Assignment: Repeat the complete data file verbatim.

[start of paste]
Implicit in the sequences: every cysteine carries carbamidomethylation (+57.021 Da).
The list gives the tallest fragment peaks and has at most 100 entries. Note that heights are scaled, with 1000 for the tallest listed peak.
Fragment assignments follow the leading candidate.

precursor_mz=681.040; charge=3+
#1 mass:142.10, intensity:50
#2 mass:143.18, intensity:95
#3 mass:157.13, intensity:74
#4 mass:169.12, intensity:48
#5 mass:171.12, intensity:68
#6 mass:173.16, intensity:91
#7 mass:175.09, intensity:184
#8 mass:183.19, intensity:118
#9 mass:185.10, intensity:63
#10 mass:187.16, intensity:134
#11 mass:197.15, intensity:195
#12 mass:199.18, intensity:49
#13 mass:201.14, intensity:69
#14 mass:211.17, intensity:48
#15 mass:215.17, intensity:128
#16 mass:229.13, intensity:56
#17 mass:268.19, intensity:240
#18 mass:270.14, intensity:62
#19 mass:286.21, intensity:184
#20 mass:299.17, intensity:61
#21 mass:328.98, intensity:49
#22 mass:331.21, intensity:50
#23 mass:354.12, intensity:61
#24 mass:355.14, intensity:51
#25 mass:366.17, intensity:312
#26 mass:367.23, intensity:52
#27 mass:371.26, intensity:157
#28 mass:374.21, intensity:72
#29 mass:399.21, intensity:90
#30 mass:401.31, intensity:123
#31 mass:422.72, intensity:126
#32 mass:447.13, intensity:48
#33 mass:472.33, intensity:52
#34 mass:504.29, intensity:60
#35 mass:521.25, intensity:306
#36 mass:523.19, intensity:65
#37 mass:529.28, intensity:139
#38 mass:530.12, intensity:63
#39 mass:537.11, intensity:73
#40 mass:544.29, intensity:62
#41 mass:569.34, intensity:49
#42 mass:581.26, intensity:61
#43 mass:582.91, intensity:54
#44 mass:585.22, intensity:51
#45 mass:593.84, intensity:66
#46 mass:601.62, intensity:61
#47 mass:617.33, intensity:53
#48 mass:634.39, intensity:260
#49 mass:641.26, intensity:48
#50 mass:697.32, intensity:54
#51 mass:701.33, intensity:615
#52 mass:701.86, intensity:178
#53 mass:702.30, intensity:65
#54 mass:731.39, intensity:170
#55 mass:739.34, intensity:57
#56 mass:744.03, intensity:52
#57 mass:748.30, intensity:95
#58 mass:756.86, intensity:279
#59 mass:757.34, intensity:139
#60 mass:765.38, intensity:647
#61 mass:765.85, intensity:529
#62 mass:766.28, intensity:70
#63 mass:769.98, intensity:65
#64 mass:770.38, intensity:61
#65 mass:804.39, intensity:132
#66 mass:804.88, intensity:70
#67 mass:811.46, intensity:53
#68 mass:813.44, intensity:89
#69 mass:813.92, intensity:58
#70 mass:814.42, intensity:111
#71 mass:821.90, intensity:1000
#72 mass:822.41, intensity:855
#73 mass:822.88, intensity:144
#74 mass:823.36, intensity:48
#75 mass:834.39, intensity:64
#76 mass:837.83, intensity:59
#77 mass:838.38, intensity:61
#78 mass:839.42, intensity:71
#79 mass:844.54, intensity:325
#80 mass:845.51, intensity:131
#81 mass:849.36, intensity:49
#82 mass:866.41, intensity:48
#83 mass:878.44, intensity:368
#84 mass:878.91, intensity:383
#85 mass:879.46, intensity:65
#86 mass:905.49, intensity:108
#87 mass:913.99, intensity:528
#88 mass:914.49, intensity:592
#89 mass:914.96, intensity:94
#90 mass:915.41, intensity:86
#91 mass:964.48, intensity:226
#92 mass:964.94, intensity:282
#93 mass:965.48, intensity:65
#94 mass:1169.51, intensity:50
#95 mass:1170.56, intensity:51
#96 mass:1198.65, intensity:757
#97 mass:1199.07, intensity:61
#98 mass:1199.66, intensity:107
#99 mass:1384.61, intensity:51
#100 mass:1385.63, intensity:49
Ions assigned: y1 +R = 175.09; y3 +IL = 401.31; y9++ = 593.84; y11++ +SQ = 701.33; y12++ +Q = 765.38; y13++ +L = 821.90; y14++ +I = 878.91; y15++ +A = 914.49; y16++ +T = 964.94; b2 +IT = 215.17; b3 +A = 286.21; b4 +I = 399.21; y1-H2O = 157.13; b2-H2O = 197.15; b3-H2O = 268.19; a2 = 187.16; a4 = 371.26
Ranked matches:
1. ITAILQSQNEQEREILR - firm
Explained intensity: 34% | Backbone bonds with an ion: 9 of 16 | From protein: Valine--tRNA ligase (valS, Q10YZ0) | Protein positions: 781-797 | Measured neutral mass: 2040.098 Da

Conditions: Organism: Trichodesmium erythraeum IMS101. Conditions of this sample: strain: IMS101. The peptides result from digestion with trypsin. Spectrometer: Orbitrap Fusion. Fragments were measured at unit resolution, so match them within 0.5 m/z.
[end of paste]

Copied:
Implicit in the sequences: every cysteine carries carbamidomethylation (+57.021 Da).
The list gives the tallest fragment peaks and has at most 100 entries. Note that heights are scaled, with 1000 for the tallest listed peak.
Fragment assignments follow the leading candidate.

precursor_mz=681.040; charge=3+
#1 mass:142.10, intensity:50
#2 mass:143.18, intensity:95
#3 mass:157.13, intensity:74
#4 mass:169.12, intensity:48
#5 mass:171.12, intensity:68
#6 mass:173.16, intensity:91
#7 mass:175.09, intensity:184
#8 mass:183.19, intensity:118
#9 mass:185.10, intensity:63
#10 mass:187.16, intensity:134
#11 mass:197.15, intensity:195
#12 mass:199.18, intensity:49
#13 mass:201.14, intensity:69
#14 mass:211.17, intensity:48
#15 mass:215.17, intensity:128
#16 mass:229.13, intensity:56
#17 mass:268.19, intensity:240
#18 mass:270.14, intensity:62
#19 mass:286.21, intensity:184
#20 mass:299.17, intensity:61
#21 mass:328.98, intensity:49
#22 mass:331.21, intensity:50
#23 mass:354.12, intensity:61
#24 mass:355.14, intensity:51
#25 mass:366.17, intensity:312
#26 mass:367.23, intensity:52
#27 mass:371.26, intensity:157
#28 mass:374.21, intensity:72
#29 mass:399.21, intensity:90
#30 mass:401.31, intensity:123
#31 mass:422.72, intensity:126
#32 mass:447.13, intensity:48
#33 mass:472.33, intensity:52
#34 mass:504.29, intensity:60
#35 mass:521.25, intensity:306
#36 mass:523.19, intensity:65
#37 mass:529.28, intensity:139
#38 mass:530.12, intensity:63
#39 mass:537.11, intensity:73
#40 mass:544.29, intensity:62
#41 mass:569.34, intensity:49
#42 mass:581.26, intensity:61
#43 mass:582.91, intensity:54
#44 mass:585.22, intensity:51
#45 mass:593.84, intensity:66
#46 mass:601.62, intensity:61
#47 mass:617.33, intensity:53
#48 mass:634.39, intensity:260
#49 mass:641.26, intensity:48
#50 mass:697.32, intensity:54
#51 mass:701.33, intensity:615
#52 mass:701.86, intensity:178
#53 mass:702.30, intensity:65
#54 mass:731.39, intensity:170
#55 mass:739.34, intensity:57
#56 mass:744.03, intensity:52
#57 mass:748.30, intensity:95
#58 mass:756.86, intensity:279
#59 mass:757.34, intensity:139
#60 mass:765.38, intensity:647
#61 mass:765.85, intensity:529
#62 mass:766.28, intensity:70
#63 mass:769.98, intensity:65
#64 mass:770.38, intensity:61
#65 mass:804.39, intensity:132
#66 mass:804.88, intensity:70
#67 mass:811.46, intensity:53
#68 mass:813.44, intensity:89
#69 mass:813.92, intensity:58
#70 mass:814.42, intensity:111
#71 mass:821.90, intensity:1000
#72 mass:822.41, intensity:855
#73 mass:822.88, intensity:144
#74 mass:823.36, intensity:48
#75 mass:834.39, intensity:64
#76 mass:837.83, intensity:59
#77 mass:838.38, intensity:61
#78 mass:839.42, intensity:71
#79 mass:844.54, intensity:325
#80 mass:845.51, intensity:131
#81 mass:849.36, intensity:49
#82 mass:866.41, intensity:48
#83 mass:878.44, intensity:368
#84 mass:878.91, intensity:383
#85 mass:879.46, intensity:65
#86 mass:905.49, intensity:108
#87 mass:913.99, intensity:528
#88 mass:914.49, intensity:592
#89 mass:914.96, intensity:94
#90 mass:915.41, intensity:86
#91 mass:964.48, intensity:226
#92 mass:964.94, intensity:282
#93 mass:965.48, intensity:65
#94 mass:1169.51, intensity:50
#95 mass:1170.56, intensity:51
#96 mass:1198.65, intensity:757
#97 mass:1199.07, intensity:61
#98 mass:1199.66, intensity:107
#99 mass:1384.61, intensity:51
#100 mass:1385.63, intensity:49
Ions assigned: y1 +R = 175.09; y3 +IL = 401.31; y9++ = 593.84; y11++ +SQ = 701.33; y12++ +Q = 765.38; y13++ +L = 821.90; y14++ +I = 878.91; y15++ +A = 914.49; y16++ +T = 964.94; b2 +IT = 215.17; b3 +A = 286.21; b4 +I = 399.21; y1-H2O = 157.13; b2-H2O = 197.15; b3-H2O = 268.19; a2 = 187.16; a4 = 371.26
Ranked matches:
1. ITAILQSQNEQEREILR - firm
Explained intensity: 34% | Backbone bonds with an ion: 9 of 16 | From protein: Valine--tRNA ligase (valS, Q10YZ0) | Protein positions: 781-797 | Measured neutral mass: 2040.098 Da

Conditions: Organism: Trichodesmium erythraeum IMS101. Conditions of this sample: strain: IMS101. The peptides result from digestion with trypsin. Spectrometer: Orbitrap Fusion. Fragments were measured at unit resolution, so match them within 0.5 m/z.